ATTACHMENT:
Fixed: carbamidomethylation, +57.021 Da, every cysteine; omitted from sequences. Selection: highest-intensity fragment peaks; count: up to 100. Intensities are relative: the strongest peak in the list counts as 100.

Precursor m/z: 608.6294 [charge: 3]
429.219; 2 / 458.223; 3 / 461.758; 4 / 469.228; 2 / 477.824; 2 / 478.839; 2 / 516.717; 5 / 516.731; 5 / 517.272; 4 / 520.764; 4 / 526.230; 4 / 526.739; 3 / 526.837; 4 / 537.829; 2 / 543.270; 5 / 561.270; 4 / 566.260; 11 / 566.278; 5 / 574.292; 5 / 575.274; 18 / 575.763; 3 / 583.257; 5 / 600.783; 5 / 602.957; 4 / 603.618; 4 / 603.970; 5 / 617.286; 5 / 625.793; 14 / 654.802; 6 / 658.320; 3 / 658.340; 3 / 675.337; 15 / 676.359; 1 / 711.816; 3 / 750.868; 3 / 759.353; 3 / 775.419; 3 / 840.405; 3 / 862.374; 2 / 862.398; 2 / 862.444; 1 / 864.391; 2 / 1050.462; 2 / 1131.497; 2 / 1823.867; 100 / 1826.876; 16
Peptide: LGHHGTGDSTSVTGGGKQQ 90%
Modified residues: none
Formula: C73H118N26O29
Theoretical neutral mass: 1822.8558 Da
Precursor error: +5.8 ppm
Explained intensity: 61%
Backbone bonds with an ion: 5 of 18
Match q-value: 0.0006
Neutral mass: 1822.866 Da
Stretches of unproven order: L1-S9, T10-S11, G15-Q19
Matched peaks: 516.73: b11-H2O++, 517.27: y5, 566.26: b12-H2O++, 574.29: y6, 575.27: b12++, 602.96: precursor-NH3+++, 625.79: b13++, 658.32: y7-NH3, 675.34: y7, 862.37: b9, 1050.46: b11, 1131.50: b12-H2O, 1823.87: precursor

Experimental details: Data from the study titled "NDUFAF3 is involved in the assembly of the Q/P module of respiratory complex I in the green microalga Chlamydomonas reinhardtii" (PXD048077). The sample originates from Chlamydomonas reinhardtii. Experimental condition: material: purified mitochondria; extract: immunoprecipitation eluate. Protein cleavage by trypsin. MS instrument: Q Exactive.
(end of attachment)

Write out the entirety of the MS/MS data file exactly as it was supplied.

Fixed: carbamidomethylation, +57.021 Da, every cysteine; omitted from sequences. Selection: highest-intensity fragment peaks; count: up to 100. Intensities are relative: the strongest peak in the list counts as 100.

Precursor m/z: 608.6294 [charge: 3]
429.219; 2 / 458.223; 3 / 461.758; 4 / 469.228; 2 / 477.824; 2 / 478.839; 2 / 516.717; 5 / 516.731; 5 / 517.272; 4 / 520.764; 4 / 526.230; 4 / 526.739; 3 / 526.837; 4 / 537.829; 2 / 543.270; 5 / 561.270; 4 / 566.260; 11 / 566.278; 5 / 574.292; 5 / 575.274; 18 / 575.763; 3 / 583.257; 5 / 600.783; 5 / 602.957; 4 / 603.618; 4 / 603.970; 5 / 617.286; 5 / 625.793; 14 / 654.802; 6 / 658.320; 3 / 658.340; 3 / 675.337; 15 / 676.359; 1 / 711.816; 3 / 750.868; 3 / 759.353; 3 / 775.419; 3 / 840.405; 3 / 862.374; 2 / 862.398; 2 / 862.444; 1 / 864.391; 2 / 1050.462; 2 / 1131.497; 2 / 1823.867; 100 / 1826.876; 16
Peptide: LGHHGTGDSTSVTGGGKQQ 90%
Modified residues: none
Formula: C73H118N26O29
Theoretical neutral mass: 1822.8558 Da
Precursor error: +5.8 ppm
Explained intensity: 61%
Backbone bonds with an ion: 5 of 18
Match q-value: 0.0006
Neutral mass: 1822.866 Da
Stretches of unproven order: L1-S9, T10-S11, G15-Q19
Matched peaks: 516.73: b11-H2O++, 517.27: y5, 566.26: b12-H2O++, 574.29: y6, 575.27: b12++, 602.96: precursor-NH3+++, 625.79: b13++, 658.32: y7-NH3, 675.34: y7, 862.37: b9, 1050.46: b11, 1131.50: b12-H2O, 1823.87: precursor

Experimental details: Data from the study titled "NDUFAF3 is involved in the assembly of the Q/P module of respiratory complex I in the green microalga Chlamydomonas reinhardtii" (PXD048077). The sample originates from Chlamydomonas reinhardtii. Experimental condition: material: purified mitochondria; extract: immunoprecipitation eluate. Protein cleavage by trypsin. MS instrument: Q Exactive.